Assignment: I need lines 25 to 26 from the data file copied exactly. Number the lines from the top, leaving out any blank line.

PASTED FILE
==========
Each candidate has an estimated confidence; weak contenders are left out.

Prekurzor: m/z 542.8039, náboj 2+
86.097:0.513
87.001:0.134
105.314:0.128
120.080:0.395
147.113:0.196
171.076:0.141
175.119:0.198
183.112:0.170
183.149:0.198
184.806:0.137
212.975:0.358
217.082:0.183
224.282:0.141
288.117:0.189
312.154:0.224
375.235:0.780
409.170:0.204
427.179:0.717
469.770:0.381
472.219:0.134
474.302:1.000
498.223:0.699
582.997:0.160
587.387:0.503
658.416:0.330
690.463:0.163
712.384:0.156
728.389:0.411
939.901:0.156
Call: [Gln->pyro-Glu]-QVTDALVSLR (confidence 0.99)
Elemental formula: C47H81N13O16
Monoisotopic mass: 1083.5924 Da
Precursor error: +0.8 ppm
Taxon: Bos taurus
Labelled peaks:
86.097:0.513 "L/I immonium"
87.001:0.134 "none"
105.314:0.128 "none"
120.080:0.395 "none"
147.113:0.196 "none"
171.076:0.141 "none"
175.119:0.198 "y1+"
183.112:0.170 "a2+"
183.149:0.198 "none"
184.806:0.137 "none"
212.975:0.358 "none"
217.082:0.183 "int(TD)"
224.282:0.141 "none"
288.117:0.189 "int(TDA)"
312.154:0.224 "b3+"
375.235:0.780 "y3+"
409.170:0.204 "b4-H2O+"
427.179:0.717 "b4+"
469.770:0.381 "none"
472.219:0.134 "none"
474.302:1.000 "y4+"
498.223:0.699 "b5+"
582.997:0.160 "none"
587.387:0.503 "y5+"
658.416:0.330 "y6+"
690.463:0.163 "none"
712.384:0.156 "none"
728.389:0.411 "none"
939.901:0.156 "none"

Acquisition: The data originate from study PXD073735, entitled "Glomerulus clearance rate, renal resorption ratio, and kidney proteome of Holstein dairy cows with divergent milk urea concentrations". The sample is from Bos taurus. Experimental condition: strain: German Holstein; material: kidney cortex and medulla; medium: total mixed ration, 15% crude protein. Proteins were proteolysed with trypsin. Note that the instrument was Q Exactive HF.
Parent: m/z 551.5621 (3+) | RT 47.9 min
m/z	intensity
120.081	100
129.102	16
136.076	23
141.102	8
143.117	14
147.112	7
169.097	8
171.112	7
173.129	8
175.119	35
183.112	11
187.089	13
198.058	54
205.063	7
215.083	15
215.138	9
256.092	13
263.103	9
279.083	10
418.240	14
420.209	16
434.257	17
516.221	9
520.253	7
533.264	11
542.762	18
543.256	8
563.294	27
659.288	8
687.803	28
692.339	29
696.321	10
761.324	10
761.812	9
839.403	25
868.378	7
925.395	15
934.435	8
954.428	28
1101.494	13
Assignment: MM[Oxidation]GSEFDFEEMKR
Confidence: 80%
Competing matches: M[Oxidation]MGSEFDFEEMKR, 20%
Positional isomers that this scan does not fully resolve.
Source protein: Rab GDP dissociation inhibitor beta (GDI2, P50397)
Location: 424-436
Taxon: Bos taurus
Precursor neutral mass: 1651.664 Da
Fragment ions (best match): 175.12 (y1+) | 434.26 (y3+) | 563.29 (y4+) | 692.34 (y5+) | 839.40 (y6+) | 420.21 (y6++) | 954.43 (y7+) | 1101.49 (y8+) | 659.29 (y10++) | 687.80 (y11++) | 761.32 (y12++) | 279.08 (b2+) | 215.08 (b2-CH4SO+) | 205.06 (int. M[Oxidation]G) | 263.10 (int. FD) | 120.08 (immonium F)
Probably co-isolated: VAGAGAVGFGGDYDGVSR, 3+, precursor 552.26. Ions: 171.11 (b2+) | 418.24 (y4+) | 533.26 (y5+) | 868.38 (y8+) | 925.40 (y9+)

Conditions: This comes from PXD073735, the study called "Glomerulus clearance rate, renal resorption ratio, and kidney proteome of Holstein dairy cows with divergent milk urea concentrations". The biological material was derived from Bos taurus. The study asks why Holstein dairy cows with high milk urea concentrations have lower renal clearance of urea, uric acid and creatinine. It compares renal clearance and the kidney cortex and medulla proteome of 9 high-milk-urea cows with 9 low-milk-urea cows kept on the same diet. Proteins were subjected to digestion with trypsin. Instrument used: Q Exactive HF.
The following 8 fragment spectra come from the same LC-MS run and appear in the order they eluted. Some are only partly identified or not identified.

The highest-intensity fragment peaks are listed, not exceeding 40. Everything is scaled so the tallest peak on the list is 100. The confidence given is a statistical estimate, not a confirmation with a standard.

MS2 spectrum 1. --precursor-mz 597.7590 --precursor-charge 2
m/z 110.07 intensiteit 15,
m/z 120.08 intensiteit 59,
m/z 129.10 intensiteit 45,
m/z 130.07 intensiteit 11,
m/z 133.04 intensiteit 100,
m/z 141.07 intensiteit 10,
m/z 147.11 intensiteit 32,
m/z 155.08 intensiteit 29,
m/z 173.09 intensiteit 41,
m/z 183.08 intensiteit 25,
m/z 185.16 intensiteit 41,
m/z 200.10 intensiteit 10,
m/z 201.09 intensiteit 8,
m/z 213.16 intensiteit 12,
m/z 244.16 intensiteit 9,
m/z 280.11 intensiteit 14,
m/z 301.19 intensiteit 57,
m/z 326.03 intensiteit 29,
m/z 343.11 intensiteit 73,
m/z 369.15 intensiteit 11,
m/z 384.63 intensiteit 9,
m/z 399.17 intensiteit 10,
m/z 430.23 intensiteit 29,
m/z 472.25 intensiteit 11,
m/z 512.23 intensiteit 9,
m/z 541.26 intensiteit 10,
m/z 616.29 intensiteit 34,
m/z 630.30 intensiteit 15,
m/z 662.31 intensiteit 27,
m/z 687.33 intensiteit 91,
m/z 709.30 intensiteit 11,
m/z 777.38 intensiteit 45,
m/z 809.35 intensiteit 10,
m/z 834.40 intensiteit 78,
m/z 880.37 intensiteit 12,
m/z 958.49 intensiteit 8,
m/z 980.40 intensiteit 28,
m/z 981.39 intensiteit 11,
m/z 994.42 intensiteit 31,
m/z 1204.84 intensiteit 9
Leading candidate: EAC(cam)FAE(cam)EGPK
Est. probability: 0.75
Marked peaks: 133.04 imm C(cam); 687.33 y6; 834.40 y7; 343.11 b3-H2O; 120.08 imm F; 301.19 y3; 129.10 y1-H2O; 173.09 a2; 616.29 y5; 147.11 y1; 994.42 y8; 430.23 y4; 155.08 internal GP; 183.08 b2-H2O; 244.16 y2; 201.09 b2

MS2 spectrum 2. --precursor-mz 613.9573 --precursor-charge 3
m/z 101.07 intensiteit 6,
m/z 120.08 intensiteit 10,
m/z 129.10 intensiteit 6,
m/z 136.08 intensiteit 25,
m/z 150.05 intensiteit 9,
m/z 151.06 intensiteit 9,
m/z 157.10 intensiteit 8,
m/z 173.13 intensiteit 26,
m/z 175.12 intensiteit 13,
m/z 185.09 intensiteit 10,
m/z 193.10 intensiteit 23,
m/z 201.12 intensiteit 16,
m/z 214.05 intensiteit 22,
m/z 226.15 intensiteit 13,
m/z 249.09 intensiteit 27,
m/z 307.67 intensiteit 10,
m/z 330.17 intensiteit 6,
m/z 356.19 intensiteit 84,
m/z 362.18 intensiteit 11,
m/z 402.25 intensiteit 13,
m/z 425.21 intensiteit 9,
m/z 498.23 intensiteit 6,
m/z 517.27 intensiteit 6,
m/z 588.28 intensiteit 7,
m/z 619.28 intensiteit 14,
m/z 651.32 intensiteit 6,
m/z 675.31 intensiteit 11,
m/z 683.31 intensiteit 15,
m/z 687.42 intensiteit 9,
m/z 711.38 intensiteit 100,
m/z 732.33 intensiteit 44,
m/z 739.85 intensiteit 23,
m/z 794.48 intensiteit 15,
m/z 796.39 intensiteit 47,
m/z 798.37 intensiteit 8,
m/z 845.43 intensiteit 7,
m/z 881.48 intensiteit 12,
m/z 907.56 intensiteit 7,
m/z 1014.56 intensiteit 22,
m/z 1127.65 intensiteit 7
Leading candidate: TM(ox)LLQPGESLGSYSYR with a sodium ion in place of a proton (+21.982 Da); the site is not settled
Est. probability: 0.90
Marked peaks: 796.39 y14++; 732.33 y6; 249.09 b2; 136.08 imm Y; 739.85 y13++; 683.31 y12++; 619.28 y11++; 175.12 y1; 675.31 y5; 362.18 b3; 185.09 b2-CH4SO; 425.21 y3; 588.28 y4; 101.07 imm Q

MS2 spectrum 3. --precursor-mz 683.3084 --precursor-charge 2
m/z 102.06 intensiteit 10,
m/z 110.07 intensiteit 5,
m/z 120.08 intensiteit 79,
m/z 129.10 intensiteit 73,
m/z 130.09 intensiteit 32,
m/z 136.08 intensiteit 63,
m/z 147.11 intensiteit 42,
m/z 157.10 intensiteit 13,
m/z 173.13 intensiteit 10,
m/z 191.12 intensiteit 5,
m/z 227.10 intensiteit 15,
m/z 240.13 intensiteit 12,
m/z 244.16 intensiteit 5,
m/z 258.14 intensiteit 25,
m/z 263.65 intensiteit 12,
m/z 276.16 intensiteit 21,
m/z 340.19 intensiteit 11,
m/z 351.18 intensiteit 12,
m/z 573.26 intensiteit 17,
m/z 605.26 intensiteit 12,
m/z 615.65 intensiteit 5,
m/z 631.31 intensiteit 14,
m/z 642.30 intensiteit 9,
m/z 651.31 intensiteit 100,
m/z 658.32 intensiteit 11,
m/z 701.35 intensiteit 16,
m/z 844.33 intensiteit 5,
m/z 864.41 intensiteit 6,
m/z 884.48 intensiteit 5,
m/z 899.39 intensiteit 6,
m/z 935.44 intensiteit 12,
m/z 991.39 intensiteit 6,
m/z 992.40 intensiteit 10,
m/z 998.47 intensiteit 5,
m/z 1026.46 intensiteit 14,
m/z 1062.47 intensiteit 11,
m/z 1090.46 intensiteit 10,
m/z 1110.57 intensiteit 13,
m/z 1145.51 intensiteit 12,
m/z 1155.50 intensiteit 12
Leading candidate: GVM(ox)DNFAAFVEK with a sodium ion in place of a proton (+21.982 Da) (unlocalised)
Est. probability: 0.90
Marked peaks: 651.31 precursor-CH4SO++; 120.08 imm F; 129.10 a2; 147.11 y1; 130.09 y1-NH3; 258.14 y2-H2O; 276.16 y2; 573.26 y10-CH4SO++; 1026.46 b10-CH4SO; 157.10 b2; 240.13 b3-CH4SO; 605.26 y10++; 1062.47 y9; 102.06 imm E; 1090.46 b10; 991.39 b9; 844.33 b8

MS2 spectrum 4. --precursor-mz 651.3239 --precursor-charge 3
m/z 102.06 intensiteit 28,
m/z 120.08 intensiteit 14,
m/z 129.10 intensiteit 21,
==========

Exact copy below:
582.997:0.160
587.387:0.503